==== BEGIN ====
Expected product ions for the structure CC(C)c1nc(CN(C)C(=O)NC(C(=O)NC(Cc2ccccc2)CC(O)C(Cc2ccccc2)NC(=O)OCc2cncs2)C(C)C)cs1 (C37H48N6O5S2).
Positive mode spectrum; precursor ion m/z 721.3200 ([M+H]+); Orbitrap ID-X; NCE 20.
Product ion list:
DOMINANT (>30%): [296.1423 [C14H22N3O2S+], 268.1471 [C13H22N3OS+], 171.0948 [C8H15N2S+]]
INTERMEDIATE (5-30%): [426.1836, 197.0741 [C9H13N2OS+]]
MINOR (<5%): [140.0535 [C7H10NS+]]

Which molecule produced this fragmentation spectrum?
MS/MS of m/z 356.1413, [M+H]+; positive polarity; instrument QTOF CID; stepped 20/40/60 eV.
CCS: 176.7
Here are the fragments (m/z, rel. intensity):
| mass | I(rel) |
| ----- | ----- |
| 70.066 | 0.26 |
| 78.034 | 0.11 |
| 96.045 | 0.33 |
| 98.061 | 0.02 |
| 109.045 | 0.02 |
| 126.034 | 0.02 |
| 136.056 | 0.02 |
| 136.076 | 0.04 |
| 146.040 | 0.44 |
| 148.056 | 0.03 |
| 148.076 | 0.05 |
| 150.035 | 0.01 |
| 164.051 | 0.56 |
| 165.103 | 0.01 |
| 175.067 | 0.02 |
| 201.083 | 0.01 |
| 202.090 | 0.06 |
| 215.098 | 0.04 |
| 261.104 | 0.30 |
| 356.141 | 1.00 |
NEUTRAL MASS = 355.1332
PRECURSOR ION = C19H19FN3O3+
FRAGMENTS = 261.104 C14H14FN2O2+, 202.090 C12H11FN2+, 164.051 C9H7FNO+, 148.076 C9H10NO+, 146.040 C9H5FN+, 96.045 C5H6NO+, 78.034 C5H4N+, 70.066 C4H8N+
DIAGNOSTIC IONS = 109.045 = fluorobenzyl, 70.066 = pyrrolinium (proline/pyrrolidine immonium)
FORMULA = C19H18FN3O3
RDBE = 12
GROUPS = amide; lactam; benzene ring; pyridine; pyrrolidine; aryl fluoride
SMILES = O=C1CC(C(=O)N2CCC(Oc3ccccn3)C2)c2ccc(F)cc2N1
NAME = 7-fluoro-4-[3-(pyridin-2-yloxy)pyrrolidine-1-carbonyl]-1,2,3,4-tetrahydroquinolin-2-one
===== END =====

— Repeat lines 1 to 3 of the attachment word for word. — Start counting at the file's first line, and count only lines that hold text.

Expected product ions for the structure CC(C)c1nc(CN(C)C(=O)NC(C(=O)NC(Cc2ccccc2)CC(O)C(Cc2ccccc2)NC(=O)OCc2cncs2)C(C)C)cs1 (C37H48N6O5S2).
Positive mode spectrum; precursor ion m/z 721.3200 ([M+H]+); Orbitrap ID-X; NCE 20.
Product ion list: